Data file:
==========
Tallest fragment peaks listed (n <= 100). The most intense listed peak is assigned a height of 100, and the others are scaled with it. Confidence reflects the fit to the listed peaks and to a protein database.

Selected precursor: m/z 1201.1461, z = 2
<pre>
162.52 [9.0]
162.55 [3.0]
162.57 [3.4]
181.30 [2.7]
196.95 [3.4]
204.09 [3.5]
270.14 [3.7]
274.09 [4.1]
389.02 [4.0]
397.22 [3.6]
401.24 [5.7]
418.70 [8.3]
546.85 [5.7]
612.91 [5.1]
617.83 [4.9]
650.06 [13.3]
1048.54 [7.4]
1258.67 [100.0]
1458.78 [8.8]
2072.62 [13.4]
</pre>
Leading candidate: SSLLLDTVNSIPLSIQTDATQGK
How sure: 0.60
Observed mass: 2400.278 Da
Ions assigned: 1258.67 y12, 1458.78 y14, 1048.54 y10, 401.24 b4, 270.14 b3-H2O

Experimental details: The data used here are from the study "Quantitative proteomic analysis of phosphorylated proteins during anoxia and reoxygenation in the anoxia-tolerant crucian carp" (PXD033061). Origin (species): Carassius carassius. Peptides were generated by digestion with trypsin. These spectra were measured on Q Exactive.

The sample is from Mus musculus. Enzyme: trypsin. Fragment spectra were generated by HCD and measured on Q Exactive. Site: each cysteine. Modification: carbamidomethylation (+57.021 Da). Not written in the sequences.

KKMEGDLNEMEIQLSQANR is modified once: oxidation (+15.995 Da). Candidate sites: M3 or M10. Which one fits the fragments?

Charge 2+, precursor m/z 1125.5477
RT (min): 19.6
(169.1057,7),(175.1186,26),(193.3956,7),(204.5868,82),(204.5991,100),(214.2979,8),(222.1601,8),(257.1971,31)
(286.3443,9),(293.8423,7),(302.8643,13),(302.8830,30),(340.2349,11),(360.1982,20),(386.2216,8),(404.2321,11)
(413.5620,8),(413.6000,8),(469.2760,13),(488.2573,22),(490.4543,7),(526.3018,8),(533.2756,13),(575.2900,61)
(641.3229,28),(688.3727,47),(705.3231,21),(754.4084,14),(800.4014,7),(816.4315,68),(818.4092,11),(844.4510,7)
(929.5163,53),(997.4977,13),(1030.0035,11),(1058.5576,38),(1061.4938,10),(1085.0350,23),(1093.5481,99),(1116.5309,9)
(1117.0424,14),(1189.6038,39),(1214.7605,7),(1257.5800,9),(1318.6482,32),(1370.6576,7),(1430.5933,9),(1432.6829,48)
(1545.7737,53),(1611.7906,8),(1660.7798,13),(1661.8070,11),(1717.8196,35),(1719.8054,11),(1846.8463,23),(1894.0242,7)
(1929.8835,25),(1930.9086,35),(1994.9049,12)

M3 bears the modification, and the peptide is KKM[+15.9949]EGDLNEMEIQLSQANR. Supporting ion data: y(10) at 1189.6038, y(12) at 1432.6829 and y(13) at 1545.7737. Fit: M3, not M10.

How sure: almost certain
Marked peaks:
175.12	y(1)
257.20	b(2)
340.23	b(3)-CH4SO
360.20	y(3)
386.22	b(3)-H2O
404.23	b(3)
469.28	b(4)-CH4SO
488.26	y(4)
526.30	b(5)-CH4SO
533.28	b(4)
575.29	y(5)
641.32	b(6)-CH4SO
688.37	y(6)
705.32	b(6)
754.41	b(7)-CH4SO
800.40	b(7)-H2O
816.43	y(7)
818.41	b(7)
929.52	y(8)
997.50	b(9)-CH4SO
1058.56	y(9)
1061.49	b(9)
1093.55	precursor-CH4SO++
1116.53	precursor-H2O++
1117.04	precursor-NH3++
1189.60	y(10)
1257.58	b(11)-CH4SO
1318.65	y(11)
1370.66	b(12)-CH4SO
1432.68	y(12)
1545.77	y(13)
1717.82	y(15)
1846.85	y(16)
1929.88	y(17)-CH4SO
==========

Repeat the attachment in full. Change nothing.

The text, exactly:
Tallest fragment peaks listed (n <= 100). The most intense listed peak is assigned a height of 100, and the others are scaled with it. Confidence reflects the fit to the listed peaks and to a protein database.

Selected precursor: m/z 1201.1461, z = 2
<pre>
162.52 [9.0]
162.55 [3.0]
162.57 [3.4]
181.30 [2.7]
196.95 [3.4]
204.09 [3.5]
270.14 [3.7]
274.09 [4.1]
389.02 [4.0]
397.22 [3.6]
401.24 [5.7]
418.70 [8.3]
546.85 [5.7]
612.91 [5.1]
617.83 [4.9]
650.06 [13.3]
1048.54 [7.4]
1258.67 [100.0]
1458.78 [8.8]
2072.62 [13.4]
</pre>
Leading candidate: SSLLLDTVNSIPLSIQTDATQGK
How sure: 0.60
Observed mass: 2400.278 Da
Ions assigned: 1258.67 y12, 1458.78 y14, 1048.54 y10, 401.24 b4, 270.14 b3-H2O

Experimental details: The data used here are from the study "Quantitative proteomic analysis of phosphorylated proteins during anoxia and reoxygenation in the anoxia-tolerant crucian carp" (PXD033061). Origin (species): Carassius carassius. Peptides were generated by digestion with trypsin. These spectra were measured on Q Exactive.

The sample is from Mus musculus. Enzyme: trypsin. Fragment spectra were generated by HCD and measured on Q Exactive. Site: each cysteine. Modification: carbamidomethylation (+57.021 Da). Not written in the sequences.

KKMEGDLNEMEIQLSQANR is modified once: oxidation (+15.995 Da). Candidate sites: M3 or M10. Which one fits the fragments?

Charge 2+, precursor m/z 1125.5477
RT (min): 19.6
(169.1057,7),(175.1186,26),(193.3956,7),(204.5868,82),(204.5991,100),(214.2979,8),(222.1601,8),(257.1971,31)
(286.3443,9),(293.8423,7),(302.8643,13),(302.8830,30),(340.2349,11),(360.1982,20),(386.2216,8),(404.2321,11)
(413.5620,8),(413.6000,8),(469.2760,13),(488.2573,22),(490.4543,7),(526.3018,8),(533.2756,13),(575.2900,61)
(641.3229,28),(688.3727,47),(705.3231,21),(754.4084,14),(800.4014,7),(816.4315,68),(818.4092,11),(844.4510,7)
(929.5163,53),(997.4977,13),(1030.0035,11),(1058.5576,38),(1061.4938,10),(1085.0350,23),(1093.5481,99),(1116.5309,9)
(1117.0424,14),(1189.6038,39),(1214.7605,7),(1257.5800,9),(1318.6482,32),(1370.6576,7),(1430.5933,9),(1432.6829,48)
(1545.7737,53),(1611.7906,8),(1660.7798,13),(1661.8070,11),(1717.8196,35),(1719.8054,11),(1846.8463,23),(1894.0242,7)
(1929.8835,25),(1930.9086,35),(1994.9049,12)

M3 bears the modification, and the peptide is KKM[+15.9949]EGDLNEMEIQLSQANR. Supporting ion data: y(10) at 1189.6038, y(12) at 1432.6829 and y(13) at 1545.7737. Fit: M3, not M10.

How sure: almost certain
Marked peaks:
175.12	y(1)
257.20	b(2)
340.23	b(3)-CH4SO
360.20	y(3)
386.22	b(3)-H2O
404.23	b(3)
469.28	b(4)-CH4SO
488.26	y(4)
526.30	b(5)-CH4SO
533.28	b(4)
575.29	y(5)
641.32	b(6)-CH4SO
688.37	y(6)
705.32	b(6)
754.41	b(7)-CH4SO
800.40	b(7)-H2O
816.43	y(7)
818.41	b(7)
929.52	y(8)
997.50	b(9)-CH4SO
1058.56	y(9)
1061.49	b(9)
1093.55	precursor-CH4SO++
1116.53	precursor-H2O++
1117.04	precursor-NH3++
1189.60	y(10)
1257.58	b(11)-CH4SO
1318.65	y(11)
1370.66	b(12)-CH4SO
1432.68	y(12)
1545.77	y(13)
1717.82	y(15)
1846.85	y(16)
1929.88	y(17)-CH4SO